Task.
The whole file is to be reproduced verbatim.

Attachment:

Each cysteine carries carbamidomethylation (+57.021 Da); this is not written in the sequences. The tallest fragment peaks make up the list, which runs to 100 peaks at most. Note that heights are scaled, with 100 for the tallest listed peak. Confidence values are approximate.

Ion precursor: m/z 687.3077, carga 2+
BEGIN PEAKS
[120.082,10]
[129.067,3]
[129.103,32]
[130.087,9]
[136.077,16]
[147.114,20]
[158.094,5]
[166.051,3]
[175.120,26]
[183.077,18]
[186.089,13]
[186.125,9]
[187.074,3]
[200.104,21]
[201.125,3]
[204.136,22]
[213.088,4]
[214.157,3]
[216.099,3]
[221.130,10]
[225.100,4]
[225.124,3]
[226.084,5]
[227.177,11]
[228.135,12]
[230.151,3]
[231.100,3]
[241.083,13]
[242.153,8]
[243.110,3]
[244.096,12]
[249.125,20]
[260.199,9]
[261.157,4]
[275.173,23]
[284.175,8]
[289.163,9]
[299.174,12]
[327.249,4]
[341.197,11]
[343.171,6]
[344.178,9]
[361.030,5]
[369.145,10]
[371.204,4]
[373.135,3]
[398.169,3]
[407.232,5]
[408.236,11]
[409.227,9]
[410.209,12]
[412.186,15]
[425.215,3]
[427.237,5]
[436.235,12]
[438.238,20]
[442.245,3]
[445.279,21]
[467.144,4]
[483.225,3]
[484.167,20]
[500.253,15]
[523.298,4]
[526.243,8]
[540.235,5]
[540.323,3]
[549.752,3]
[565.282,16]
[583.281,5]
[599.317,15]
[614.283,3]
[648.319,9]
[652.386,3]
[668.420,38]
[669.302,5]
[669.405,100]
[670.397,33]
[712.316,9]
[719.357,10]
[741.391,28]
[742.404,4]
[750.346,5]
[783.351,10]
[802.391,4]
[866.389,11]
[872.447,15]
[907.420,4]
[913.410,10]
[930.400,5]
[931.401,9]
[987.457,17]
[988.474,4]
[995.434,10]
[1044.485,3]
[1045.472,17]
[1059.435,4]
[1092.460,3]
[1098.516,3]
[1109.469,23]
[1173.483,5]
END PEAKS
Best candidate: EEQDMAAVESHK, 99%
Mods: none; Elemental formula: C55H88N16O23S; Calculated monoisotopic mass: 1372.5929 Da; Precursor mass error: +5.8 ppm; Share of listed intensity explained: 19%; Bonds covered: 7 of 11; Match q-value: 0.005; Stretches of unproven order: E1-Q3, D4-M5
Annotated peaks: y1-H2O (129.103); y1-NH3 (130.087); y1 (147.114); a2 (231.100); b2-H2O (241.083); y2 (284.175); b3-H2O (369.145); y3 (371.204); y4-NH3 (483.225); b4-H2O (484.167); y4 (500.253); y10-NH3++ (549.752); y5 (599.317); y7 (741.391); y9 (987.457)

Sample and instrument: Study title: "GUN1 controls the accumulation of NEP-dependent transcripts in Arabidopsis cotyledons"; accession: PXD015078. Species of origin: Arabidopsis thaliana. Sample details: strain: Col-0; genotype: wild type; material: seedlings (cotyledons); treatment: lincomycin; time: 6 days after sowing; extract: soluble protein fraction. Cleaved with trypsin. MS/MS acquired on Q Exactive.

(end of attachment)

Each cysteine carries carbamidomethylation (+57.021 Da); this is not written in the sequences. The tallest fragment peaks make up the list, which runs to 100 peaks at most. Note that heights are scaled, with 100 for the tallest listed peak. Confidence values are approximate.

Ion precursor: m/z 687.3077, carga 2+
BEGIN PEAKS
[120.082,10]
[129.067,3]
[129.103,32]
[130.087,9]
[136.077,16]
[147.114,20]
[158.094,5]
[166.051,3]
[175.120,26]
[183.077,18]
[186.089,13]
[186.125,9]
[187.074,3]
[200.104,21]
[201.125,3]
[204.136,22]
[213.088,4]
[214.157,3]
[216.099,3]
[221.130,10]
[225.100,4]
[225.124,3]
[226.084,5]
[227.177,11]
[228.135,12]
[230.151,3]
[231.100,3]
[241.083,13]
[242.153,8]
[243.110,3]
[244.096,12]
[249.125,20]
[260.199,9]
[261.157,4]
[275.173,23]
[284.175,8]
[289.163,9]
[299.174,12]
[327.249,4]
[341.197,11]
[343.171,6]
[344.178,9]
[361.030,5]
[369.145,10]
[371.204,4]
[373.135,3]
[398.169,3]
[407.232,5]
[408.236,11]
[409.227,9]
[410.209,12]
[412.186,15]
[425.215,3]
[427.237,5]
[436.235,12]
[438.238,20]
[442.245,3]
[445.279,21]
[467.144,4]
[483.225,3]
[484.167,20]
[500.253,15]
[523.298,4]
[526.243,8]
[540.235,5]
[540.323,3]
[549.752,3]
[565.282,16]
[583.281,5]
[599.317,15]
[614.283,3]
[648.319,9]
[652.386,3]
[668.420,38]
[669.302,5]
[669.405,100]
[670.397,33]
[712.316,9]
[719.357,10]
[741.391,28]
[742.404,4]
[750.346,5]
[783.351,10]
[802.391,4]
[866.389,11]
[872.447,15]
[907.420,4]
[913.410,10]
[930.400,5]
[931.401,9]
[987.457,17]
[988.474,4]
[995.434,10]
[1044.485,3]
[1045.472,17]
[1059.435,4]
[1092.460,3]
[1098.516,3]
[1109.469,23]
[1173.483,5]
END PEAKS
Best candidate: EEQDMAAVESHK, 99%
Mods: none; Elemental formula: C55H88N16O23S; Calculated monoisotopic mass: 1372.5929 Da; Precursor mass error: +5.8 ppm; Share of listed intensity explained: 19%; Bonds covered: 7 of 11; Match q-value: 0.005; Stretches of unproven order: E1-Q3, D4-M5
Annotated peaks: y1-H2O (129.103); y1-NH3 (130.087); y1 (147.114); a2 (231.100); b2-H2O (241.083); y2 (284.175); b3-H2O (369.145); y3 (371.204); y4-NH3 (483.225); b4-H2O (484.167); y4 (500.253); y10-NH3++ (549.752); y5 (599.317); y7 (741.391); y9 (987.457)

Sample and instrument: Study title: "GUN1 controls the accumulation of NEP-dependent transcripts in Arabidopsis cotyledons"; accession: PXD015078. Species of origin: Arabidopsis thaliana. Sample details: strain: Col-0; genotype: wild type; material: seedlings (cotyledons); treatment: lincomycin; time: 6 days after sowing; extract: soluble protein fraction. Cleaved with trypsin. MS/MS acquired on Q Exactive.